Views on major barriers to practising evidence based medicine—The barriers described in this study are more pragmatic than some of those identified in other papers.7 17 Lack of personal time was the main perceived barrier. There are ways of increasing the time available for practising evidence based medicine.2 20 This time could be spent more efficiently by changing the emphasis of postgraduate education away from lectures and toward training in accessing and interpreting evidence and then spending time putting these skills into practice. Two general practitioners in a Southampton pilot project receive postgraduate education payments for preparing summaries of evidence based medicine for their practices. Dawes suggested that a general practitioner who spent an hour a week searching and reading would make huge strides in implementing evidence.2
A considerable proportion of respondents perceived personal and organisational inertia and the attitudes of colleagues as a major barrier. Tensions between doctors in general practices may lead to difficulties in investing in technology to access evidence and in failures to agree practice policies on clinical management that are evidence based. However, the attitudes of patients were also seen as a barrier.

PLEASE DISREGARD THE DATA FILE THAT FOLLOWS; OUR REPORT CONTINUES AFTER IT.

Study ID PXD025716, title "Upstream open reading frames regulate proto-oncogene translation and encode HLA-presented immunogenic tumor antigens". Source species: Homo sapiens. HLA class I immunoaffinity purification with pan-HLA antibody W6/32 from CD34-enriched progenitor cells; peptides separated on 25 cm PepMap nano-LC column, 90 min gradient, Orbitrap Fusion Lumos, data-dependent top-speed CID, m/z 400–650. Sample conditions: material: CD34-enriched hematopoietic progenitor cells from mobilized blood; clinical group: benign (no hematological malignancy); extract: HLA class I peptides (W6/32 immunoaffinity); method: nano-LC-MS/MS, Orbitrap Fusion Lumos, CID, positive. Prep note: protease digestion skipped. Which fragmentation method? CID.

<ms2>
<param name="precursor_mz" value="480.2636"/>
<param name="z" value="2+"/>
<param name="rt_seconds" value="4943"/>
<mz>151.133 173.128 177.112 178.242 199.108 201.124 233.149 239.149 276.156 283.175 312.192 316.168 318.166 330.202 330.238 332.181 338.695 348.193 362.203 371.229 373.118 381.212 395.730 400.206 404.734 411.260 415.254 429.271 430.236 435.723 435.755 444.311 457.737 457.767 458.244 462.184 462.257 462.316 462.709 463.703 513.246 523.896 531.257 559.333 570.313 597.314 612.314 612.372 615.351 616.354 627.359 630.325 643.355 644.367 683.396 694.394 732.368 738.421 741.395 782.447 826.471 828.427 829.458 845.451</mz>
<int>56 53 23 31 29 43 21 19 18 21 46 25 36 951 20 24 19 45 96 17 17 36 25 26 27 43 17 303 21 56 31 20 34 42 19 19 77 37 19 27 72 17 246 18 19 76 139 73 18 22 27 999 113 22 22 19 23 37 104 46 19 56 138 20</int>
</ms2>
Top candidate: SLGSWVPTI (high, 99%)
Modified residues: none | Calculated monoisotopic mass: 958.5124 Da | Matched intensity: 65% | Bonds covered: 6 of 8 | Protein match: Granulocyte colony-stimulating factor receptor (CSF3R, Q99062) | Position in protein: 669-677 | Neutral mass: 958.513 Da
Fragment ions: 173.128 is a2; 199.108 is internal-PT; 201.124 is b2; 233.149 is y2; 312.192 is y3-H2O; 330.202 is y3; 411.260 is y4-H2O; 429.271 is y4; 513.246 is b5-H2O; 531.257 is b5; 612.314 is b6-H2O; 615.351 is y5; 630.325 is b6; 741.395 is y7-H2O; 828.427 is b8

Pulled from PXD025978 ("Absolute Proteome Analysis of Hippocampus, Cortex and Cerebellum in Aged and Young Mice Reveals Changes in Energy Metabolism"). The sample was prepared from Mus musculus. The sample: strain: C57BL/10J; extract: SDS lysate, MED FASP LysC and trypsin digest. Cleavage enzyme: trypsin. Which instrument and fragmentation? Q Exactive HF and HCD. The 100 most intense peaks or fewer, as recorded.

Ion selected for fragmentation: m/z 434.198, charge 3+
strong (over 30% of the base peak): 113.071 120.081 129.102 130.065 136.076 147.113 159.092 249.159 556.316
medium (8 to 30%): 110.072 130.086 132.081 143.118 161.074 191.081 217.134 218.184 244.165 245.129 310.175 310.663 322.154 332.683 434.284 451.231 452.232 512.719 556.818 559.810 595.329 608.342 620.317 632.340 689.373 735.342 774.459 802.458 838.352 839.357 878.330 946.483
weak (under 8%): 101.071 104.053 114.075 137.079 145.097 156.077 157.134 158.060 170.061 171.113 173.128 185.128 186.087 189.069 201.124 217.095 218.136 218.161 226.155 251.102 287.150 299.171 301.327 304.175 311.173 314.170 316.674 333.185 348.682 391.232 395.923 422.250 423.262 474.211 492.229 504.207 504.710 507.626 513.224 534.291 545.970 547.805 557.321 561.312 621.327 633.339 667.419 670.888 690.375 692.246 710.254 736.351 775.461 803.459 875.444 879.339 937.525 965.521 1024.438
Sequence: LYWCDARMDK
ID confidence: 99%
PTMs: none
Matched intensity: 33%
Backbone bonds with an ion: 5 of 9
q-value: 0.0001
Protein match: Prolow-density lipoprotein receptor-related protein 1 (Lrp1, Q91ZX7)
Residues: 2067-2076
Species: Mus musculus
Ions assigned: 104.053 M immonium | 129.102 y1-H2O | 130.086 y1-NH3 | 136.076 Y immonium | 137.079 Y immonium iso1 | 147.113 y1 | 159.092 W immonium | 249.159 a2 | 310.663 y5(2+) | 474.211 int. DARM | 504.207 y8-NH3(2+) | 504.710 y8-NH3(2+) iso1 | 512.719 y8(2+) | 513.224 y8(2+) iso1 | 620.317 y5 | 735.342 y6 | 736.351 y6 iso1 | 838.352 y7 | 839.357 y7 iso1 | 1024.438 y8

Views on how best to move to evidence based medicine—The focus of workshops on critical appraisal and evidence based medicine in Wessex has been on training healthcare workers to identify and appraise primary literature or systematic reviews. However, few respondents thought that this was the most appropriate way to move from opinion based to evidence based medicine. Most thought that the best way was by using evidence based guidelines or protocols developed by colleagues for use by others. Only 14% of those currently identifying and appraising primary literature or systematic reviews thought this was the best method.
Postgraduate tutors, health authorities, and primary care research networks are attempting to encourage general practitioners to implement evidence based general practice. They should refocus their efforts on promoting and improving access to summaries of evidence. They should also encourage local general practitioners working in localities or commissioning groups, who are themselves skilled in accessing and interpreting evidence, to develop local evidence based guidelines and advice. This may be a more effective approach to harness the interest and welcoming attitude of general practitioners towards evidence based medicine than trying to teach all general practitioners skills in search and critical appraisal.
We thank the Wessex general practitioners who took part in this survey.
Funding: The Wessex Primary Care Research Network is funded by the South and West Research and Development Directorate. The Southampton GP Tutor Educational Fund paid for the coding and entry of data.
Conflict of interest: None.
Contributors: HS developed the original idea and questionnaire. AMcC, HS, PW, and JF refined the questionnaire and jointly wrote the paper. Chris Spencer-Jones, Paul Roderick, and Ruairidh Milne gave advice on the questionnaire. AMcC coordinated the distribution and follow up of the questionnaire, coded the free text sections, and performed the data analysis. Wendy Davis coded the rest of the questionnaire and provided administrative support. Mark Mullee advised on the random sampling. AMcC is guarantor for the paper.